Yields Increase as Bonds Become Riskier

In truth, the bond becomes more risky as the price drops and yield rises, and is considered less risky as the price of the bond increases and the yield drops.
This is a fundamental truth about investing in bonds: there is no excess long-term profit in a bond investment. A higher rate of return is always accompanied by more risk. Unlike stocks, diversification in a bond portfolio does not provide protection — only higher costs.
Bond dealers (who are paid more than stock brokers) have more latitude in pricing bonds because all bonds (except Treasuries) are very thinly traded. This is because bonds have many different variables: convertible, preferred, subordinated, call features, etc. Therefore, very few bonds are traded each day so bond dealers usually hold inventories themselves.

So when you sell the bond, it doesn’t sell for the amount shown on your statement–that is the ‘asked’ price if you were buying. The ‘bid’ price is generally not provided because the bond dealer will buy ONLY at a significant discount. The difference between the bid price and the asked price is called the ‘spread.’ These spreads are common in the sales of assets in inefficient markets, like diamonds. If you buy a diamond today and go back to sell it back tomorrow, you would likely get back only about 60 cents on the dollar since the spread is about 40%.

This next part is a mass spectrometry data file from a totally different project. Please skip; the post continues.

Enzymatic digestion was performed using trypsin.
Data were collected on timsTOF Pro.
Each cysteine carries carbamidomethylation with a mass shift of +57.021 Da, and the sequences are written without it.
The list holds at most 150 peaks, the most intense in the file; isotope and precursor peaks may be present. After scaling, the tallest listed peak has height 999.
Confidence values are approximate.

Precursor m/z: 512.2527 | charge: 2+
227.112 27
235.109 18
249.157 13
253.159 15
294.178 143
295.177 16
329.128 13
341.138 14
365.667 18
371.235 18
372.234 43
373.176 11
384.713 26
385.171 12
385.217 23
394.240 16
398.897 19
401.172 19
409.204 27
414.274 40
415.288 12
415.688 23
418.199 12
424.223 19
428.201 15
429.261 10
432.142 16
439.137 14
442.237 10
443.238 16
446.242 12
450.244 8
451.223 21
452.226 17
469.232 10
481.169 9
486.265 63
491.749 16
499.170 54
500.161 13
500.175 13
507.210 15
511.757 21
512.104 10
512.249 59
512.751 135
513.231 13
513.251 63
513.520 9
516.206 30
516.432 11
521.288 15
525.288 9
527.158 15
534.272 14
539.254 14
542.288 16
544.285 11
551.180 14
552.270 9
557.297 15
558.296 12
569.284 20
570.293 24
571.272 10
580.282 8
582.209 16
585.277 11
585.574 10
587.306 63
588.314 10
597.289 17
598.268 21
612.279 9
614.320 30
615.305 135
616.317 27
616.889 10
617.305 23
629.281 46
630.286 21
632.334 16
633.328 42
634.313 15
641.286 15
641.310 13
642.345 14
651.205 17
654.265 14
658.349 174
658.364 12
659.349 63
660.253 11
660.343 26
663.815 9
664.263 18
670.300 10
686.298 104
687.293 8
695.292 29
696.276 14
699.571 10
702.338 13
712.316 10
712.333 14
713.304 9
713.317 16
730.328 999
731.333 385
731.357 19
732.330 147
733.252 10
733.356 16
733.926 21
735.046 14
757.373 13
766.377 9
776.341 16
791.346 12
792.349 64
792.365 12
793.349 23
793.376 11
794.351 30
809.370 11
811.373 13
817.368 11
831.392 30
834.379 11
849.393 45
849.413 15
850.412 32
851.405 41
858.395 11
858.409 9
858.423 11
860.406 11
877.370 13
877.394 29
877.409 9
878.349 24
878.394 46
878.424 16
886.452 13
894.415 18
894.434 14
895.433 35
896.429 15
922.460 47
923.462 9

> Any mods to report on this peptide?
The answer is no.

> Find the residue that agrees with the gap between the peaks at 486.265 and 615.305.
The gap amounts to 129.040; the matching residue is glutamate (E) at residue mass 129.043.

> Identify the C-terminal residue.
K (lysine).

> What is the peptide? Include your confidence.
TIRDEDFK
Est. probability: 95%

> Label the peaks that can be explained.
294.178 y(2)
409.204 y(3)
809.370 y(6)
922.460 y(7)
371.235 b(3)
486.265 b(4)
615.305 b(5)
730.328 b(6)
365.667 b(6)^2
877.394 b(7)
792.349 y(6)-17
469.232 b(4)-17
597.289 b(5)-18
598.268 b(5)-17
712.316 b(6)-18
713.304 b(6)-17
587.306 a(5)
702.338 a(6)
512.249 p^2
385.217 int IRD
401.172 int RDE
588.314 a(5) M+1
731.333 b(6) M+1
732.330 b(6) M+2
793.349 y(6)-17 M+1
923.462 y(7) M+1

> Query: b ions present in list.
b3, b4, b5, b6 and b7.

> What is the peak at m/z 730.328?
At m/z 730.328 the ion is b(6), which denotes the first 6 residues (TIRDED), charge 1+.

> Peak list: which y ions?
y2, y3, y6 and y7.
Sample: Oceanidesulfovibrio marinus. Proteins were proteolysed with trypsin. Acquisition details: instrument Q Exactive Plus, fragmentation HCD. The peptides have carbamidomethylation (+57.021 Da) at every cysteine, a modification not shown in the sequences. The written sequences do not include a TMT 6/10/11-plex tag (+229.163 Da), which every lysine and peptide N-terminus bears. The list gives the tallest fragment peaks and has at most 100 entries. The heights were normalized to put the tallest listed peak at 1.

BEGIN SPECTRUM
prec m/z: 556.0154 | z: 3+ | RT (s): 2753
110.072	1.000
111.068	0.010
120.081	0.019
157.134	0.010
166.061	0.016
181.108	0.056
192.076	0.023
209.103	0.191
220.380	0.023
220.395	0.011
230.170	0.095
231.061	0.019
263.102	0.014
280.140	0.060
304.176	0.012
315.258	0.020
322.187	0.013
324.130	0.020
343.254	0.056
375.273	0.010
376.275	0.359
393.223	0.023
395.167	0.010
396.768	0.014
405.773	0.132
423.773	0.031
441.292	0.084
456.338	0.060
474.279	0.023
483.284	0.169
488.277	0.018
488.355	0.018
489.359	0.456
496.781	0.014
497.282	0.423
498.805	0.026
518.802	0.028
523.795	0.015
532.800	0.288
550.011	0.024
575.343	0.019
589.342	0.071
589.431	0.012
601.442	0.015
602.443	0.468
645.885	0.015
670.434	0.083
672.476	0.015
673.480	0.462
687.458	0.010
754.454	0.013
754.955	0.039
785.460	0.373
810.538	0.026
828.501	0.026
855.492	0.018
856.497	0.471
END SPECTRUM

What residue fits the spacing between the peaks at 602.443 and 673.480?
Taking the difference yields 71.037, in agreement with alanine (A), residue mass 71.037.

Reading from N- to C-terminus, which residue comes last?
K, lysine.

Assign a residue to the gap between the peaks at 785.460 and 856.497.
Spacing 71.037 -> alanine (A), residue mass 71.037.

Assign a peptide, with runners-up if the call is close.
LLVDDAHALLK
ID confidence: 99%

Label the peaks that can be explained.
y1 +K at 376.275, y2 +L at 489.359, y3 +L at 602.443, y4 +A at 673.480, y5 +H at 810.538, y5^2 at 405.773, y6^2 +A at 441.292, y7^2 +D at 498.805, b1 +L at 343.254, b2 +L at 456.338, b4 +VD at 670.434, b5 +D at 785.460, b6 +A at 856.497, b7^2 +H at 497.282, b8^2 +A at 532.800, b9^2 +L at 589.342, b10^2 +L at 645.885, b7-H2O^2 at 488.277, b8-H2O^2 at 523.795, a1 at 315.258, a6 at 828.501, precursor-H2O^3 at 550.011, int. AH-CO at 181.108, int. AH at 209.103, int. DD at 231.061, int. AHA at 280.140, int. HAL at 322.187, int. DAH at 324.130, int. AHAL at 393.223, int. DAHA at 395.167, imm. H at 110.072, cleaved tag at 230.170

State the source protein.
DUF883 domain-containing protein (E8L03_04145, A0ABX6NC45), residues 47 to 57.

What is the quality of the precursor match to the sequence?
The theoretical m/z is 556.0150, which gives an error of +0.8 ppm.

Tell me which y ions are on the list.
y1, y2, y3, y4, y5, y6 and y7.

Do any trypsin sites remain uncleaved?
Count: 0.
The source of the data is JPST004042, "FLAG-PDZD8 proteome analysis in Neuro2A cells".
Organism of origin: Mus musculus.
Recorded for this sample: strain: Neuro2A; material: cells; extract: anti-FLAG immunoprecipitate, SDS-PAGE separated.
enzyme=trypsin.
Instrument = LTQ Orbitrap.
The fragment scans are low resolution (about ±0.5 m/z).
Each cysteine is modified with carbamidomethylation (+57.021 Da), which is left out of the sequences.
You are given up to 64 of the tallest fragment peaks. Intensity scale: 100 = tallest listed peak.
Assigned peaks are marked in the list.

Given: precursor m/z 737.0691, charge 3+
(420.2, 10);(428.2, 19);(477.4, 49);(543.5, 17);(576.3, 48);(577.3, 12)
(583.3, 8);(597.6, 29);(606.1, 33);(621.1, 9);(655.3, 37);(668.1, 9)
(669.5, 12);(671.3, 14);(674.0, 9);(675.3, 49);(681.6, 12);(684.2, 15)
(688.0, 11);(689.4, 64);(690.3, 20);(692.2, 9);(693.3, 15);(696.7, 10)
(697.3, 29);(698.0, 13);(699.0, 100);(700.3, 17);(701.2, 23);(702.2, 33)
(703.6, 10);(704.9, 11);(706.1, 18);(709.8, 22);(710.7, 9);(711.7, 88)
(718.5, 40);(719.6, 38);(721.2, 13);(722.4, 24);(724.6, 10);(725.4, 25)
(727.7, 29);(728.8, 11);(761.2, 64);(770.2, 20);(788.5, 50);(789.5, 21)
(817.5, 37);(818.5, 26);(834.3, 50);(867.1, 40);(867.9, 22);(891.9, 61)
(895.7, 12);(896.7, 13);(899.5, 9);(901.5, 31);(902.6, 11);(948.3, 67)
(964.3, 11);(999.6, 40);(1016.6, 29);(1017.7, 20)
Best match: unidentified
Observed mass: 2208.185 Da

Since the dealer is taking the risk of holding the diamond, he can set his own prices. Stock brokers are called ‘brokers’ because legally they don’t take title to the stocks: they are only facilitating the transaction. Most stock markets are huge so the broker never actually owns the stock and must buy and sell at market values.

It is folly to think that the ABC bond you bought today at 8% yield is ‘better’ than the XYZ bond your friend bought with a 7% percent yield. At the end of the day, those who bought the XYZ bond will, in aggregate, have the same amount of money as the ABC bond buyers. The defaults and additional costs of ABC buyers will offset the extra 1% in yield.